Michelle Pfeiffer

Play It Again, TIFF

Anchored by a week long run of a restoration of The Godfather Part II, the TIFF Bell Lightbox takes a look at some of history's greatest sequels with their latest film series.

The Family Review

While it would be nice to say that the oddball Mafioso comedy The Family is a great return to form for French auteur Luc Besson, it wouldn’t be true. At best, it’s an intriguing misfire, full of style over substance, but the substance should be beefed up and the style cut back considerably.

Contest: See THE FAMILY Across Canada!

Enter for a chance to win one of ten pairs of passes to an advance screening of The Famly in Toronto, Ottawa, Winnipeg, Calgary, Edmonton, Vancouver, or Victoria on Wednesday, September 4th, courtesy of Dork Shelf and eOne Films.

People Like Us Review

Obnoxious, absurd, and sentimentalized to the point that could even Hallmark greeting card writers vomit, People Like Us wastes of the talent of the people who made it and the time of the people unfortunate enough to watch it.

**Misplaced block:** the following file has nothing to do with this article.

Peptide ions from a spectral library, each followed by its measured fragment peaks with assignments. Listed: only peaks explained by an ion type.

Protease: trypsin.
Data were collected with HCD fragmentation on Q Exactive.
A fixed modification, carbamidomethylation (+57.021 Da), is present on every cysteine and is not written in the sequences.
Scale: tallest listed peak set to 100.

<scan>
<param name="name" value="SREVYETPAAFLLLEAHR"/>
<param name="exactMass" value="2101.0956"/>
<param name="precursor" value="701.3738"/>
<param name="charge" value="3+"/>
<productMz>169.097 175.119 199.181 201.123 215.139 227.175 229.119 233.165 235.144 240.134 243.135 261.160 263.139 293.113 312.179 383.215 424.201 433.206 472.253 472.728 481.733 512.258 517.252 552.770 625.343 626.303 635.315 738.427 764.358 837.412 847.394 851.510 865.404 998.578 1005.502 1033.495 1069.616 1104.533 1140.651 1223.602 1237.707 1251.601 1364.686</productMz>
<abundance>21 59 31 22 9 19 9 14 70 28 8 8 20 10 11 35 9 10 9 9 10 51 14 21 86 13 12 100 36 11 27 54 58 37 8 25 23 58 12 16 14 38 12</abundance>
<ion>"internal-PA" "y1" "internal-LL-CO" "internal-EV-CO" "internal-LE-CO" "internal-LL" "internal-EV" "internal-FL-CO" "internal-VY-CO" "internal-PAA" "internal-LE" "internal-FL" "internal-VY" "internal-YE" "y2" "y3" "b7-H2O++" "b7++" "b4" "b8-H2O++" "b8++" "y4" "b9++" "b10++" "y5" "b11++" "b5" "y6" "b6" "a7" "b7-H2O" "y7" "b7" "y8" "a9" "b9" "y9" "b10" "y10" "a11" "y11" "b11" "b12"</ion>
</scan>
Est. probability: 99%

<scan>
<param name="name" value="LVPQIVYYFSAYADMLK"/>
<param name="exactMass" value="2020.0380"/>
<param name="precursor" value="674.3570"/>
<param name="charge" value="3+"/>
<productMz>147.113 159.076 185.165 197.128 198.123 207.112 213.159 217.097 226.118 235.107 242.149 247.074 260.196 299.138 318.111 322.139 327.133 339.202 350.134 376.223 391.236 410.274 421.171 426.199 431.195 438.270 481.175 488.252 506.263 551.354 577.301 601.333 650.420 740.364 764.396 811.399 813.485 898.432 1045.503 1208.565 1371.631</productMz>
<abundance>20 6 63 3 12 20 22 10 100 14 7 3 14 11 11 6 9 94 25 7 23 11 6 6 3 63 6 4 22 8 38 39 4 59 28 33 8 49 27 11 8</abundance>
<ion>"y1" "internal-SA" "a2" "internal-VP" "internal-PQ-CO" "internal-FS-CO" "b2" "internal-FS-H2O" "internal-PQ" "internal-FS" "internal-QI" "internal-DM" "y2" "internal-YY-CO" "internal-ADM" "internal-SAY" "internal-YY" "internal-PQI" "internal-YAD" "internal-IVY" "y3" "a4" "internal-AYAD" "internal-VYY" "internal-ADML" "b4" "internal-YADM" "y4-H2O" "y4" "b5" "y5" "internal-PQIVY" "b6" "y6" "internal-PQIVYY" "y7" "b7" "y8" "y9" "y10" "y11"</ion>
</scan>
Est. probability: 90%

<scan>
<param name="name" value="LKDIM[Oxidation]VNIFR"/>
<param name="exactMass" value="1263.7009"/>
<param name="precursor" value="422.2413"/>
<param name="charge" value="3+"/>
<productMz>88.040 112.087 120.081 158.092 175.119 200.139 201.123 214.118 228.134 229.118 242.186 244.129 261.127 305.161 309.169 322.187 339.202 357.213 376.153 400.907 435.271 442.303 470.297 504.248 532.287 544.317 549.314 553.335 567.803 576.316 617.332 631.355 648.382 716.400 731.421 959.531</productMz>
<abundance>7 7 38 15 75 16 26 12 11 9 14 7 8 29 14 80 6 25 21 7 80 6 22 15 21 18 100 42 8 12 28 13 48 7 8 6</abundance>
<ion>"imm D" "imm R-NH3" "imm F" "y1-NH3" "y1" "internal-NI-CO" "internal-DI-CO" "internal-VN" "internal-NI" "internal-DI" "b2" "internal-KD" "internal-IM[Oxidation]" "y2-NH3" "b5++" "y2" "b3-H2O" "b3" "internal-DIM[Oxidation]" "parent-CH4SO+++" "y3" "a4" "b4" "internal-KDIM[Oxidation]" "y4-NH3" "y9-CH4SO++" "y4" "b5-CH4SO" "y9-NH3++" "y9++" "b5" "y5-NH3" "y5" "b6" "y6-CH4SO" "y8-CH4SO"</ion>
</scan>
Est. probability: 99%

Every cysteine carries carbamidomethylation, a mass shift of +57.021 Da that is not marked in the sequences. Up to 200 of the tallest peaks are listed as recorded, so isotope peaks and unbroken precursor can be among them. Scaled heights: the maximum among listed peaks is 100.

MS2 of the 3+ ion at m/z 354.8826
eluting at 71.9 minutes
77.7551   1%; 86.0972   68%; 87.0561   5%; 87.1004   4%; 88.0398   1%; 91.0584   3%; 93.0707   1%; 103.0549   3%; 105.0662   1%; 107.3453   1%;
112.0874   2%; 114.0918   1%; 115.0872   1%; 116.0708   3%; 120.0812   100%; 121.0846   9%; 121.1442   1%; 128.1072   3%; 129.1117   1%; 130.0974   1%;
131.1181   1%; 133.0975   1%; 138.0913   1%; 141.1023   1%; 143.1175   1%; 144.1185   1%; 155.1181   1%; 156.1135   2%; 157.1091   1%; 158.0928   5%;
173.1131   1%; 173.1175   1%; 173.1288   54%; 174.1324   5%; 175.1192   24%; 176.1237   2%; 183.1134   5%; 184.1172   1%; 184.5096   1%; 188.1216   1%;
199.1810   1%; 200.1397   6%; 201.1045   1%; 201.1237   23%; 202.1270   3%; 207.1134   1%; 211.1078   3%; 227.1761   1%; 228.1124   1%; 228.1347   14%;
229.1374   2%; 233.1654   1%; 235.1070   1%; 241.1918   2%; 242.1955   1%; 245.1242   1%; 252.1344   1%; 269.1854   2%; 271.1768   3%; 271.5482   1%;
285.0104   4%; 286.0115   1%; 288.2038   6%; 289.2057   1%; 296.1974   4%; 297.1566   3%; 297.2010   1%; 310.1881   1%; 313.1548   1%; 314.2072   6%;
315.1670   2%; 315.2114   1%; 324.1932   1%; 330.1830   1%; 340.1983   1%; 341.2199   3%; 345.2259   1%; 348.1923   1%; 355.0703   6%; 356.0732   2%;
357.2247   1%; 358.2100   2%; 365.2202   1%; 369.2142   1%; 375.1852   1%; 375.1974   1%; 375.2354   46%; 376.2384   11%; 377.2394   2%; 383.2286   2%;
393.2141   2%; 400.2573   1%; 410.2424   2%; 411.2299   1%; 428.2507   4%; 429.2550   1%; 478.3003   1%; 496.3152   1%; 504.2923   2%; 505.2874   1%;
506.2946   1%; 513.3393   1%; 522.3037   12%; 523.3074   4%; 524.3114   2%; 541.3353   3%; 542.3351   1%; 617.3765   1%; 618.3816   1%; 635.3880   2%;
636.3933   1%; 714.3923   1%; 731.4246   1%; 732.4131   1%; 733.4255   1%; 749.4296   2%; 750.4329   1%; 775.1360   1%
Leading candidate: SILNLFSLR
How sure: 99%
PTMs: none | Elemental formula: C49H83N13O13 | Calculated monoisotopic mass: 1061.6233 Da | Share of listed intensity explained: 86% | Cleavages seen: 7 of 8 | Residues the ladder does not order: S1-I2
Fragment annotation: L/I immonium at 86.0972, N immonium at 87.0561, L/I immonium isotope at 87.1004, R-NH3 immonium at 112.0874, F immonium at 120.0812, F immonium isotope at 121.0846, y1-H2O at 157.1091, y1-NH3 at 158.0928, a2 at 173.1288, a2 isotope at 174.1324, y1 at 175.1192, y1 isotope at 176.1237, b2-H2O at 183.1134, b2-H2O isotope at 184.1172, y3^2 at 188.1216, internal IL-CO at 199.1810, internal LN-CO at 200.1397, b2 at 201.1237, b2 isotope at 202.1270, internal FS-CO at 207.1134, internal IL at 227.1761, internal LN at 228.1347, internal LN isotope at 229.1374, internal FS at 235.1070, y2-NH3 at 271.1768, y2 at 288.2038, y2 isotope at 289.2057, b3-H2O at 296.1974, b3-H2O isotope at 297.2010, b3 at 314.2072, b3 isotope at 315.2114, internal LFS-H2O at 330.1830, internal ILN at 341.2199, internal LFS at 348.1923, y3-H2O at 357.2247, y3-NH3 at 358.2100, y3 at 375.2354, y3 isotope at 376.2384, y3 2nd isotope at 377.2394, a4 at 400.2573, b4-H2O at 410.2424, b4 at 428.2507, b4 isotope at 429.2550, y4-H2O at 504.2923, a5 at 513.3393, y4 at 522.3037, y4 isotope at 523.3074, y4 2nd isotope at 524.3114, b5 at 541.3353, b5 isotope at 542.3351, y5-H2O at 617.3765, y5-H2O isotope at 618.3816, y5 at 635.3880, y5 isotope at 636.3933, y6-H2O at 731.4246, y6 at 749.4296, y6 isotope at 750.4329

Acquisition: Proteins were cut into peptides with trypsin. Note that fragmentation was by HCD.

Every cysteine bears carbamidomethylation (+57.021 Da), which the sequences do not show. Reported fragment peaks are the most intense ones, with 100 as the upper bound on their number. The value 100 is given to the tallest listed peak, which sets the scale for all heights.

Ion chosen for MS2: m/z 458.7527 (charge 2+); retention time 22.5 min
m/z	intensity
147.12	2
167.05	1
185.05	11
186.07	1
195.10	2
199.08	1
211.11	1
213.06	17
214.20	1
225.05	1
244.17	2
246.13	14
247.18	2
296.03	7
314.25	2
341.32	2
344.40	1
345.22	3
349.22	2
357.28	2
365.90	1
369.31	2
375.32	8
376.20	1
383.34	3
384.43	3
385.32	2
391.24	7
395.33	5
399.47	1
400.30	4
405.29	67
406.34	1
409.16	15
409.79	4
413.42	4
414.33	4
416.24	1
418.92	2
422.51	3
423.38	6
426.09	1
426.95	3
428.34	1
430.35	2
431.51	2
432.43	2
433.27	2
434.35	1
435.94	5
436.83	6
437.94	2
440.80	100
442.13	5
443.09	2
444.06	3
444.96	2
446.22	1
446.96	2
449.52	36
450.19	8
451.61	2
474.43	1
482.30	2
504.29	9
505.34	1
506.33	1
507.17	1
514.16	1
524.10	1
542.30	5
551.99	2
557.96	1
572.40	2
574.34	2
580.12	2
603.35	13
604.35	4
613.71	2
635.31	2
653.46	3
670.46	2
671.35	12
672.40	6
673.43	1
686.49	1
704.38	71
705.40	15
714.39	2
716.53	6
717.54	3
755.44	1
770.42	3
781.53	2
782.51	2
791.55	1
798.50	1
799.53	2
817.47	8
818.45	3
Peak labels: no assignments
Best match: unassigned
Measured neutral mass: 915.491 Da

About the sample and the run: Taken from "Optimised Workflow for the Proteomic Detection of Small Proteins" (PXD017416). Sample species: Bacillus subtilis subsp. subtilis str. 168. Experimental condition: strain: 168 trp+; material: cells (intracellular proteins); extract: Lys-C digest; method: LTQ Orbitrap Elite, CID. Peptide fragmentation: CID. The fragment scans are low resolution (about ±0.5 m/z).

Dark Shadows Review

While definitely closer in tone to what director Tim Burton should be making with his vivid imagination, wit, and eye for detail, Dark Shadows shouldn’t be heralded as a comeback for the director just yet. The potential for this film to serve as a middle ground between the big haired auteur’s beloved Edward Scissorhands and Beetlejuice feels somewhat squandered by a lightweight script and a really terrible final 20 minutes.

Tim Burton Takes Toronto – Part 2

Part two of Sasha's Tim Burton Takes Toronto examines the director's late 80s and early 90s work: Batman, Edward Scissorhands and Batman Returns. From 7 p.m. on Friday, November 26 to some ungodly hour on the morning of Sunday, November 28th, Torontonians were invited to TIFF Bell Lightbox to screen the entirety of Tim Burton’s filmography. This was in celebration of the Burton exhibit coming to town, which was first curated by the Museum of Modern Art in New York City. For some, myself included, the prospect of sitting through sixteen feature films by Burton was intriguing — a Burton Blitz of sorts. Others might call it “Hell on Earth”.